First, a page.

A sense of rising confidence and renewed optimism throughout Waterford is palpable: that’s the view of veteran motor dealer Tom Murphy, who has just entered into his 50th year in the trade.
Speaking to The Munster Express, the Volkswagen and Mercedes-Benz Principal Dealer said that the mood of the average customer in the showrooms he had worked in since the late 1960s has always provided a reliable barometer of public sentiment.
“There’s no question that there’s a growing level of optimism around the town” said Mr Murphy. “I gave a customer a lift back into town today (last Wednesday) – he’s a little older than me – and we were just talking about the way things are definitely a lot more positive. But, and I think this a good thing, people are far more careful than they would have been this time 10 years ago, because they’ve seen between now and then what can go wrong.”
Tom Murphy added: “In terms of cars, the single biggest thing of all that has occurred in the past 10 years is that in 2008 or 2009, someone buying a car would have visited, I would argue, seven or eight dealerships before they’d make a decision. Now they’re making a decision about a car on the basis of, maybe, one and half dealerships; they have all of their research done on the internet and they’ll probably know as much about the car as the person selling it to them – and that’s a good thing as it eliminates a lot of unnecessary time for everybody. People are doing their shopping and are better informed now when they come to buying a car, and I suspect that applies in other commercial areas as well when it comes to people making major financial decisions.”
While the Society of Motor Industry in Ireland (SIMI) is predicting another solid January in terms of new registrations, news of which we ought to have in a few weeks’ time, the need to take older cars off the road remains a significant matter.
And Tom Murphy believes the Government should re-initiate the Scrappage Scheme which, back in 2010, took 17,272 older vehicles off our roads, generating €57 million for the State that year.
“The average age of a car in Ireland is still over nine years,” he stated. “And it’s very simple: there are 2.1 million cars in the Republic. And if you take last year, 2016, 15 and 14 into account, there were 470,000 new cars sold and between 2009 and 2012, there were 375,00 cars sold, which brings us up to 845,000 new car sales, meaning there are almost 1.3 million cars eight years or older making up the rest of the Irish motoring fleet. And if we’re not careful, Ireland can and will become a dumping ground for highly pollutant older diesel cars that will become worthless in the UK, and that is starting to happen already. And I feel the ‘environmental people’ are not actually taking it seriously; by this I mean cars that are banned in London and Paris already which are 10 to 12 years old are the equivalent of a car driving out of the NCT having failed, and there’s a €2,000 job required to put it right when the car is only worth €1,000: and we could end up in that scenario if Ireland becomes a safety valve for cars of that age…these cars should be written off by insurance companies and be scrapped, but insurance companies are not doing this, they’re not being honourable in that regard.”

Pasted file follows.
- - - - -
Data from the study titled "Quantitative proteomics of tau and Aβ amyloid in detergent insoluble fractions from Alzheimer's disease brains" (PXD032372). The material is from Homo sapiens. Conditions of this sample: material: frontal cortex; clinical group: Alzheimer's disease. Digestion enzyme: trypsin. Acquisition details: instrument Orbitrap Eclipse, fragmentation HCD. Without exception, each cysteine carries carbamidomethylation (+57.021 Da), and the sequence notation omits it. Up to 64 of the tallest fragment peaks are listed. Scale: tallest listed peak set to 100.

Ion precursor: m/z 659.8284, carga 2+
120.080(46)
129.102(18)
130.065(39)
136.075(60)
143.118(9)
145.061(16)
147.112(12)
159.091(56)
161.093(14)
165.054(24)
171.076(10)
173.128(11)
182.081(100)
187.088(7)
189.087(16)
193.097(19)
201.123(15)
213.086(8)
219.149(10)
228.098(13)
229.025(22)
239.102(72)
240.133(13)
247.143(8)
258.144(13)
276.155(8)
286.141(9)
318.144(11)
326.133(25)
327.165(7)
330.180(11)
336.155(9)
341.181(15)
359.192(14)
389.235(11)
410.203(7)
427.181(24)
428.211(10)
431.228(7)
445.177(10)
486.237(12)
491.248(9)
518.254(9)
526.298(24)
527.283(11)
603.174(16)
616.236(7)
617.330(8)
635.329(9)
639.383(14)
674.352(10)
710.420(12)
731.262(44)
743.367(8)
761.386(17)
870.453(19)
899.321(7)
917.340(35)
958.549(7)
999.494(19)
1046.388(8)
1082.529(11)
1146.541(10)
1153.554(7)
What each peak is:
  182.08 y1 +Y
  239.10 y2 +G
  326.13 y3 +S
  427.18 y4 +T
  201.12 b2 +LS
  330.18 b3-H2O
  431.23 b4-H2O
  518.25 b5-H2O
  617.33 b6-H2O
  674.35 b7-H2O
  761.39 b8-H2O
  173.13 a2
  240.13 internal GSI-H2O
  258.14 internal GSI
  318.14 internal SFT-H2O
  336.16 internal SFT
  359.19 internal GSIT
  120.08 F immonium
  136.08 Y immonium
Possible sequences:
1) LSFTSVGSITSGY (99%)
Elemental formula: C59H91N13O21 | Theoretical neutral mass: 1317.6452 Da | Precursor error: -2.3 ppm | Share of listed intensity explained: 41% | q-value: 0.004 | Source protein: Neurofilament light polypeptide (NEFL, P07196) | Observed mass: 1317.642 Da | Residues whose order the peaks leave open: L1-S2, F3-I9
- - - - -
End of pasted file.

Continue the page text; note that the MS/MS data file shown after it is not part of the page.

While individual manufacturers are running scrappage schemes of their own, such schemes are not underwritten by the Government. This must change, according to Tom Murphy. “Bringing back the scheme would be a great idea – you could put an upper limit and keep it to family-type cars to a certain engine size – and that would encourage people who have paid tax all of their lives and been crucified by it – to give them a break. It would be a great way of, say, encouraging someone to buy a car for their retirement and encourage people to buy a new car, get rid of their older car and have it scrapped and then enjoy cleaner, cheaper driving in the future.”
See Pages 2 and 3 of our this week’s Munster Express newspaper for our 181 Motoring Supplement and an in-depth interview with Tom Murphy